Vecdi Erbay / DUVAR
Despite claims that his ruling Justice and Development Part (AKP)-led government has solved the “Kurdish problem,” experts in Turkey’s Kurdish-majority east say President Recep Tayyip Erdoğan has in fact failed to do so.
Twenty years after he came to power and thirty years after he laid out a plan to ameliorate the situation in the East, NGO workers say the oppression of Kurdish people in Turkey continues.
In the lead-up to the 2023 elections, opposition parties have brought forth plans on how they would address the “Kurdish issue,” were they to come to power. The main opposition party, the Republican People’s Party (CHP) has formed an “Eastern Desk” and has sent a delegation to the Kurdistan Region in Iraq.
Leaders from the İYİ (Good) and Future parties have also publicly stated the need for reform in the region - Meral Akşener, chair of the İYİ Party, said that the pro-Kurdish People’s Democratic Party (HDP) was rightfully elected to parliament, while the chair of the Future Party, Ahmet Davutoğlu said that there should be Kurdish-language education when he visited Diyarbakır, the largest city in eastern Turkey.
At the beginning of his tenure, Erdoğan was vocal about the need for a solution in Turkey’s Kurdish regions. In 1991, when he was Istanbul chairman of the Welfare (Refah) Party and as violence raged in Turkey’s east, he had a report commissioned that outlined the scope of the Kurdish issue. Namely, the report found, according to Diyarbakır Bar Association President Nahit Eren, that Kurdish people live in an Eastern region governed by emergency decrees where they are forced to assimilate to Turkish culture. In 2005, on a visit to Diyarbakır, Erdoğan said that he was determined to solve this issue. In 2021, he said he and his party had. Despite these claims, Nahit Eren said, the situation is no different than when the report came out in 1991.
“The determinations in the report on the Kurdish question prepared by Erdoğan, or which he had prepared while he was the Istanbul Provincial Chairman of the Welfare Party in 1991, remain in place today,” said Eren.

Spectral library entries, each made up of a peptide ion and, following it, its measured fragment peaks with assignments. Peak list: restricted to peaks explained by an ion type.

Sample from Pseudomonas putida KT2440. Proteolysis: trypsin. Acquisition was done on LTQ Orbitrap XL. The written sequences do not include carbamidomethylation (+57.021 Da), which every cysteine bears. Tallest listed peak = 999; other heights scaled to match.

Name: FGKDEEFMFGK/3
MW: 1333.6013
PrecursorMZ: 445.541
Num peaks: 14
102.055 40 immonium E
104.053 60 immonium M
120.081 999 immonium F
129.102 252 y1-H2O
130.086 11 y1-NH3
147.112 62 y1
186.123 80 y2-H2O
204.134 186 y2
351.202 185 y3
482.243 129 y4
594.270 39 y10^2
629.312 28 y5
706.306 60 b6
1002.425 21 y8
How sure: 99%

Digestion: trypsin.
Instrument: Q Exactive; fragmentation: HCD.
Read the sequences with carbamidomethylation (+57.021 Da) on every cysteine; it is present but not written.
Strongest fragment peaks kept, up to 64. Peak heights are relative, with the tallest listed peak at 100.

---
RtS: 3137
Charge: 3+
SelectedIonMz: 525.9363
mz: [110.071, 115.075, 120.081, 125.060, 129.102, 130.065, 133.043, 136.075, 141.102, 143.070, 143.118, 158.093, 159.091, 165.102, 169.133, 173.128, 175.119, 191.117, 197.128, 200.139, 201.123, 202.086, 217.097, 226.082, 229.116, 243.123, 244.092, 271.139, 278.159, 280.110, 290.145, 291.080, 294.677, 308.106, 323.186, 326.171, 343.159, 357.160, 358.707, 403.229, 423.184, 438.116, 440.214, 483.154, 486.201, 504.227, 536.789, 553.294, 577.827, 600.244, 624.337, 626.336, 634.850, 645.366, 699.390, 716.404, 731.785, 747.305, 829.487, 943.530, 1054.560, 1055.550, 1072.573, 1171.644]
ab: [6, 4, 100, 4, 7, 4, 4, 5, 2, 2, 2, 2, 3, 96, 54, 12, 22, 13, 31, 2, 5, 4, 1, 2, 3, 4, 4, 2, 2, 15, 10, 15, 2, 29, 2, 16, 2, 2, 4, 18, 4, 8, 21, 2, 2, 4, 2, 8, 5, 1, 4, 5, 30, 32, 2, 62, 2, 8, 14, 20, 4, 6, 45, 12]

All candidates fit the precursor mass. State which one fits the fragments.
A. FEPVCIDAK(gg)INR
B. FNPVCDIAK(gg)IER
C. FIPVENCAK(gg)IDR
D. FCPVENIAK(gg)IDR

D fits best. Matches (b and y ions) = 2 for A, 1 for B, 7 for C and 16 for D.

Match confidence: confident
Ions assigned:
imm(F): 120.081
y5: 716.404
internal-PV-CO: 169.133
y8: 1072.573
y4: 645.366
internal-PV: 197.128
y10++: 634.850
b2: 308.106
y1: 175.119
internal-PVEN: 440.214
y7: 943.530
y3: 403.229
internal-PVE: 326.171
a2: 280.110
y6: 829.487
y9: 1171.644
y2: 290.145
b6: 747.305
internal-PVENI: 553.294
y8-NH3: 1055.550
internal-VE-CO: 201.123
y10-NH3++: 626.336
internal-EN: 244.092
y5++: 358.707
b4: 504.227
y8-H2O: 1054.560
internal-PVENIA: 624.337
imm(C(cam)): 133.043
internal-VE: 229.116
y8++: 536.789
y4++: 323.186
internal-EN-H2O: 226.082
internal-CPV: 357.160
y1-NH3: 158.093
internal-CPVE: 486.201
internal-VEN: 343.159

Many of the issues Erdoğan swore to address - such as the unresolved killing of Kurdish people in the 1990s, or the arbitrary violation of rights and freedoms in the region - are still ongoing, he added.
“If the right to education in the language and the definition of citizenship remain as a problem, if there is continued interference with the right to vote and with elections, there is a Kurdish problem,” Eren said. “To say that there is no Kurdish problem in such an environment is to try to cover the sun with mud.”
Erdoğan initiated peace talks with the Kurdistan Workers’ Party (PKK) in the mid-2000s, at the beginning of his tenure, but the second round of these talks fell apart in 2015. Since then, many of the trademark oppressive measures from the 1990s in the region - language bans, removal of democratically elected politicians, and arbitrary detention of and violence towards civilians - have been reinstated.
"The fact that Erdoğan, who, with the Resolution Process, has taken the most advanced step in the Kurdish issue so far, has fallen behind the opposition today is an example to society, and it is very sad for him,” said Eren.
Eren added that now that the opposition is attempting to address the Kurdish question, Erdoğan is also courting the Kurdish vote with his rhetoric. However, his alliance with the far-right Nationalist Movement Party (MHP) and the lived experience of Kurdish people in the region in the past six years makes it hard for his attempts to be genuine. The conflict in the region needs to be addressed in a sustainable way, said Eren, not as an electoral calculation.